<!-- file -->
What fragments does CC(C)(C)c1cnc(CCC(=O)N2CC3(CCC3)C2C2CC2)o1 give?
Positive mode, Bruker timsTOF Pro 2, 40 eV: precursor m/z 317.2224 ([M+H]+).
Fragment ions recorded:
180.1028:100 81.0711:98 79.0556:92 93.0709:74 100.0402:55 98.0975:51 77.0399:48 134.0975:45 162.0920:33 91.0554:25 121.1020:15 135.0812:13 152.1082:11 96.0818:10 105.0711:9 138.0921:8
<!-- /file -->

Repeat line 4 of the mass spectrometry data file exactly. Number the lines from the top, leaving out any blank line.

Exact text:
180.1028:100 81.0711:98 79.0556:92 93.0709:74 100.0402:55 98.0975:51 77.0399:48 134.0975:45 162.0920:33 91.0554:25 121.1020:15 135.0812:13 152.1082:11 96.0818:10 105.0711:9 138.0921:8